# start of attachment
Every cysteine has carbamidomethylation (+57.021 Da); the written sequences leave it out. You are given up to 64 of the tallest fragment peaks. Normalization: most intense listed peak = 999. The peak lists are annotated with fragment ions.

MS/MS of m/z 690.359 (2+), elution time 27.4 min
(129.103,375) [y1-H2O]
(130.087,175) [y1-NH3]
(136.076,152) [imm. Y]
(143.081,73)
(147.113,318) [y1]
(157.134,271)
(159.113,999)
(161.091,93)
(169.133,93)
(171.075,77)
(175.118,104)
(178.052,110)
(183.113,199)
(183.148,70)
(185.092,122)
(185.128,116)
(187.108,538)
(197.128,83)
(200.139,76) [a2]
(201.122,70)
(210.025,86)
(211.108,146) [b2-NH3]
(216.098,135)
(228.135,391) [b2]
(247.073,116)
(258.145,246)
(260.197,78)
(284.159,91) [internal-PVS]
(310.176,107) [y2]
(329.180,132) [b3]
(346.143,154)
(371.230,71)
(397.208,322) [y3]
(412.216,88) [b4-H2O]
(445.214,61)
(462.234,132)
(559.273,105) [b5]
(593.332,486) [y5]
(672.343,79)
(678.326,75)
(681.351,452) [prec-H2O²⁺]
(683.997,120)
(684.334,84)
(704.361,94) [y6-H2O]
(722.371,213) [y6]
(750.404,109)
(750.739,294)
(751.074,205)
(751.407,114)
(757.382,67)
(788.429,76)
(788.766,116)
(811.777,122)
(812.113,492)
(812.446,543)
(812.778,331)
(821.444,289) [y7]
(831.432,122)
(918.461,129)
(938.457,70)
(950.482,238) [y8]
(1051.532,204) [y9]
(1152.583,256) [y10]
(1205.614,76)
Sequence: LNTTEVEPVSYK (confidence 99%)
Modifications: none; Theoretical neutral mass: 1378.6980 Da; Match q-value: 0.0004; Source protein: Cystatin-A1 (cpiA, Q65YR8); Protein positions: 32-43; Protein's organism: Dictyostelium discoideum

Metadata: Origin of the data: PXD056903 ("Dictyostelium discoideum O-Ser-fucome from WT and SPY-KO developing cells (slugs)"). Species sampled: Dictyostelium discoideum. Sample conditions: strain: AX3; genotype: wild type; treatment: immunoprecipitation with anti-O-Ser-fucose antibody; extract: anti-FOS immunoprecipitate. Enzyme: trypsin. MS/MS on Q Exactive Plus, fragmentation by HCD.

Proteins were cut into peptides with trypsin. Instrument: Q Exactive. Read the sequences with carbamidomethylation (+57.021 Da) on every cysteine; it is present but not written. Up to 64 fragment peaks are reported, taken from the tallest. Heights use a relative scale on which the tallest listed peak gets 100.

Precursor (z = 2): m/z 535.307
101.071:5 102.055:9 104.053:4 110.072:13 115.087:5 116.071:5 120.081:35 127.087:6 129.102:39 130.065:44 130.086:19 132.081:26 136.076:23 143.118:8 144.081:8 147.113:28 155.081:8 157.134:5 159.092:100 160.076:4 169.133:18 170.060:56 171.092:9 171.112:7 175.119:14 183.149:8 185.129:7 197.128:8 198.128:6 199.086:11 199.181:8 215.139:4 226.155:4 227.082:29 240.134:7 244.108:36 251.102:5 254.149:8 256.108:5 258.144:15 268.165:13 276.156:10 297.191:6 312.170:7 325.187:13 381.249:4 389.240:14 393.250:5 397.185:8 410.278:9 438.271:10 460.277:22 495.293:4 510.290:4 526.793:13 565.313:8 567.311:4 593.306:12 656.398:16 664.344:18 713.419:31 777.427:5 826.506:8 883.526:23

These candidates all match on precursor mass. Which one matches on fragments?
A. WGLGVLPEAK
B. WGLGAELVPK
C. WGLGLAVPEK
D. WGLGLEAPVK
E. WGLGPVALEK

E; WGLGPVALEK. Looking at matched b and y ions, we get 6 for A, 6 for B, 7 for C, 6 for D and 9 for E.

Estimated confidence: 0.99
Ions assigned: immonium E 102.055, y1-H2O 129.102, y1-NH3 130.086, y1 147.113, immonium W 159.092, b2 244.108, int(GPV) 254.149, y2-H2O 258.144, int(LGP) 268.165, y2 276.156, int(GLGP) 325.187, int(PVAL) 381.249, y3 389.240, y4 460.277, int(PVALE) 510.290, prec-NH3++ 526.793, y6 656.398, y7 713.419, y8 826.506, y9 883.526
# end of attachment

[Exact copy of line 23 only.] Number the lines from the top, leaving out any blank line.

(210.025,86)